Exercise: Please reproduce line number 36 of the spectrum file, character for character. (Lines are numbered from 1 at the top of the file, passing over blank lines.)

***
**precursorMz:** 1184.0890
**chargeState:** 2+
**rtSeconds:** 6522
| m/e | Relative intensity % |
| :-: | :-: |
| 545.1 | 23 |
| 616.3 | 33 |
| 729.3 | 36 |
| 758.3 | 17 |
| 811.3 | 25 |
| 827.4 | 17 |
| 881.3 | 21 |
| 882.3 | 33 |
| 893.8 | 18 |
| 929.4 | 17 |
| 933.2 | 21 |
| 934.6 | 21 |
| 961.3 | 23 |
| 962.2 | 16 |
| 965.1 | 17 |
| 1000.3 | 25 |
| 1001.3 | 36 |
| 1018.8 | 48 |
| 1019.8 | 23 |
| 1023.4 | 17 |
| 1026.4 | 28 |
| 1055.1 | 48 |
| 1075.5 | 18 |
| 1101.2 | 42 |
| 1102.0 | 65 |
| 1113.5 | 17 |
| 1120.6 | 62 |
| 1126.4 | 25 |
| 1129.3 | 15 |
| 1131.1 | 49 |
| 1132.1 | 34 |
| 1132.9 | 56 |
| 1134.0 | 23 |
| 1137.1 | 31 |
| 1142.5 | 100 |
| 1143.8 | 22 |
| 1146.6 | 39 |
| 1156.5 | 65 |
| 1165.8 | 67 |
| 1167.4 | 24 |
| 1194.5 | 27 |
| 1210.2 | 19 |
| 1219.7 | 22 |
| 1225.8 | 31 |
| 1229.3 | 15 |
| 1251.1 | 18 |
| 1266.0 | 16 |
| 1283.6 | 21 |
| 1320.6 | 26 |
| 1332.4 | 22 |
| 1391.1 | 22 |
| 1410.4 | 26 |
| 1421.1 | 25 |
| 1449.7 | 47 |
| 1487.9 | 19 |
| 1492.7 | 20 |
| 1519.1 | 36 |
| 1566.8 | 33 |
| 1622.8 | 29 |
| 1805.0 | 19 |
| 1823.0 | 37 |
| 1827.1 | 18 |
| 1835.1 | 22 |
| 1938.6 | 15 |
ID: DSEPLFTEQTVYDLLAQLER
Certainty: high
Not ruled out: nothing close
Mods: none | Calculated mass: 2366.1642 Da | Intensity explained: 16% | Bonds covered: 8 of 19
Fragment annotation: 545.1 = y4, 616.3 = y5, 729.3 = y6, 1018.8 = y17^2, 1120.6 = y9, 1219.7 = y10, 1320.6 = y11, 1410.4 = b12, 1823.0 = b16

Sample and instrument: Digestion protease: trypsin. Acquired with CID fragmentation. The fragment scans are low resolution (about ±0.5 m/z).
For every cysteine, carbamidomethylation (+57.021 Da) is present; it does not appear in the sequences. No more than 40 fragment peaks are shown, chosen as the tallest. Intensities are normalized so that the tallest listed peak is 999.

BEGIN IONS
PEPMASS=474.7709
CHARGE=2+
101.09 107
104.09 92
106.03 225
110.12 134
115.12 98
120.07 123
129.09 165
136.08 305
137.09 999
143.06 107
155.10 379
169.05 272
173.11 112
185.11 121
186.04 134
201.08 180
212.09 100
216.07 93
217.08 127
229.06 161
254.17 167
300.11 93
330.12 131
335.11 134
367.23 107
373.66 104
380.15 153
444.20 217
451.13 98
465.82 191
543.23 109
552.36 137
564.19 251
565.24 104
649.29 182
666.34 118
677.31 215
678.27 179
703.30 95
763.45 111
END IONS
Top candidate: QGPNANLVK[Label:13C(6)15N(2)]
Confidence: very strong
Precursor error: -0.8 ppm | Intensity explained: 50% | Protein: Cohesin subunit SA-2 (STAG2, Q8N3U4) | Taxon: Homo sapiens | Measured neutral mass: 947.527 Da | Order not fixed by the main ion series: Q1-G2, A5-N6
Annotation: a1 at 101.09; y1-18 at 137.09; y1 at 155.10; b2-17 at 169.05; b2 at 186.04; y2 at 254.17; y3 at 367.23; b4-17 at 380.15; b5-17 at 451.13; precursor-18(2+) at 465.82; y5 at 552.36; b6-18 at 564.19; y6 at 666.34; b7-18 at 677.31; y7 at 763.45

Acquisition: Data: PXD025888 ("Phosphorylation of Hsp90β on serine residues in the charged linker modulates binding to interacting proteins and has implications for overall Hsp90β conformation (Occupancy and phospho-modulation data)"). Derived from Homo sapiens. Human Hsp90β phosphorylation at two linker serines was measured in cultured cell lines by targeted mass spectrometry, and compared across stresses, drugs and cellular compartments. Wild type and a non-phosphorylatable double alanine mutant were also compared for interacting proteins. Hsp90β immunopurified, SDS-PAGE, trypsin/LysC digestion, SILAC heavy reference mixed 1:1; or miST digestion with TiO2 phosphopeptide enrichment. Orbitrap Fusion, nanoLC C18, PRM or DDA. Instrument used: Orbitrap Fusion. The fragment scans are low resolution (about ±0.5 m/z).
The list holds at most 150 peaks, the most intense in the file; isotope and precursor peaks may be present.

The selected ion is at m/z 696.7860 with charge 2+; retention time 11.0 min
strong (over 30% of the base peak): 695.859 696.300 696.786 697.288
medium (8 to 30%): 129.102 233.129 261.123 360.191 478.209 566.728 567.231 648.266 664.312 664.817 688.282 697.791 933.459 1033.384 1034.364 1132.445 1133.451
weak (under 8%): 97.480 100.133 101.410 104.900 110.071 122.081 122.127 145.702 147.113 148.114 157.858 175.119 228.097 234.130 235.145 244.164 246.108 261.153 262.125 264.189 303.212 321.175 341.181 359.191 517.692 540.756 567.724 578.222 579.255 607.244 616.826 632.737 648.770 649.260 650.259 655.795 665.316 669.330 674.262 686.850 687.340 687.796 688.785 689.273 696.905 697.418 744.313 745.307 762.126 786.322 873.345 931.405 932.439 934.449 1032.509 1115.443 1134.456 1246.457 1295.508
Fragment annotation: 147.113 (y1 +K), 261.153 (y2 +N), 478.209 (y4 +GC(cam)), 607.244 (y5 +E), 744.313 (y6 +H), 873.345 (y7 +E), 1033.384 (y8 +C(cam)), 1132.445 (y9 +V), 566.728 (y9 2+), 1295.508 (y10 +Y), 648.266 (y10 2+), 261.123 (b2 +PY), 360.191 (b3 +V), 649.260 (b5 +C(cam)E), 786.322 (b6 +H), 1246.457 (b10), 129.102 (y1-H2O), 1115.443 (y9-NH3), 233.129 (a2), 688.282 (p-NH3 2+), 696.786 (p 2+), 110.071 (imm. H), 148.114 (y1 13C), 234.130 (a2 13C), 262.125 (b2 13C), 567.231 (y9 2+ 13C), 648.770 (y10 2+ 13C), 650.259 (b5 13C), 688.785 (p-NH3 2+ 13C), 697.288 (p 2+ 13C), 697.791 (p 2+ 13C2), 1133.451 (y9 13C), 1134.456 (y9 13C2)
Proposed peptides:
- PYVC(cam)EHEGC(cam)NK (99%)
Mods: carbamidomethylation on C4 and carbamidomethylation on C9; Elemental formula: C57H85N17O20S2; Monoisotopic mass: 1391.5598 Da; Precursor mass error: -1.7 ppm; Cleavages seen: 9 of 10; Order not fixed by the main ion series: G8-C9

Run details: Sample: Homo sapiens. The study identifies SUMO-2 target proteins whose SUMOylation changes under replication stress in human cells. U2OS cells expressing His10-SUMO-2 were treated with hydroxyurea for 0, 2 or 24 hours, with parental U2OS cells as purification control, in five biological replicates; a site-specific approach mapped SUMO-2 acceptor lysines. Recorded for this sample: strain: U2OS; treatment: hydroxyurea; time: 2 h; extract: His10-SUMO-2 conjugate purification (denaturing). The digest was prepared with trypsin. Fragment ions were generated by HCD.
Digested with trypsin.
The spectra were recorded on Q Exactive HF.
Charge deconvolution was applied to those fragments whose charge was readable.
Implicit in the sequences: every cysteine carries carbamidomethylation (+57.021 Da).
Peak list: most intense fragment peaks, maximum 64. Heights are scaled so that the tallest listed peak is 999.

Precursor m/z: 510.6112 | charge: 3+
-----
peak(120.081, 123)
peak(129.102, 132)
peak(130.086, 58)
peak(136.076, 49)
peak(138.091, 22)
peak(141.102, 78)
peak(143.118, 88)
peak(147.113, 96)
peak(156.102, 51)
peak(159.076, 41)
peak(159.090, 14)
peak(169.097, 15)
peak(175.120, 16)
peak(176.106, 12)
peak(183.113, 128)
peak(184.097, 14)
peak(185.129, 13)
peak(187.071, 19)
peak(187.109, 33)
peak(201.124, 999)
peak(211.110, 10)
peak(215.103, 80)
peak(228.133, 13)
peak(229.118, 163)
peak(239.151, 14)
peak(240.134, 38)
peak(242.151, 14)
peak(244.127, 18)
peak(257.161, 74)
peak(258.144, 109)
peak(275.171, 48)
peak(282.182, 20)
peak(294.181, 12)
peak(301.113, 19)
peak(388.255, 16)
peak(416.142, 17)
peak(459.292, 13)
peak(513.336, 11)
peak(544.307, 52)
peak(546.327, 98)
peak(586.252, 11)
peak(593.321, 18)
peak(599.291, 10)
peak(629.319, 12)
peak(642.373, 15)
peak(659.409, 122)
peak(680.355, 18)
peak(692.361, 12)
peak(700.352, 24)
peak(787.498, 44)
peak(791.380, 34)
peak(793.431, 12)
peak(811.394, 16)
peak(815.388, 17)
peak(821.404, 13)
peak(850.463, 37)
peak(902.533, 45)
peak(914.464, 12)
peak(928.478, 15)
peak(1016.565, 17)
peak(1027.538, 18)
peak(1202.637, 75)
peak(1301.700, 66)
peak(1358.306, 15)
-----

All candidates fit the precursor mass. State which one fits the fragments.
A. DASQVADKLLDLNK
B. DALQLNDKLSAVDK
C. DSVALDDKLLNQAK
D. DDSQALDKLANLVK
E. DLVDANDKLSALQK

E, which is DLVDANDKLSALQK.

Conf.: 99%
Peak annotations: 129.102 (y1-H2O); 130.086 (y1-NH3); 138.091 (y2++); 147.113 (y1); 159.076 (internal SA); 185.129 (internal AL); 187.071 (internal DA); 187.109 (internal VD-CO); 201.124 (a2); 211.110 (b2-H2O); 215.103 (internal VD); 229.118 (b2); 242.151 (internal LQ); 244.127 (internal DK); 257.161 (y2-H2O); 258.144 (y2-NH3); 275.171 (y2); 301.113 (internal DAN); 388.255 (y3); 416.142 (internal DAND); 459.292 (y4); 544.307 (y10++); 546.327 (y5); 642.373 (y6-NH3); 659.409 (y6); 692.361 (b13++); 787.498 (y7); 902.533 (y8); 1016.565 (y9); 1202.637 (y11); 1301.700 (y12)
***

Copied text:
| 1132.1 | 34 |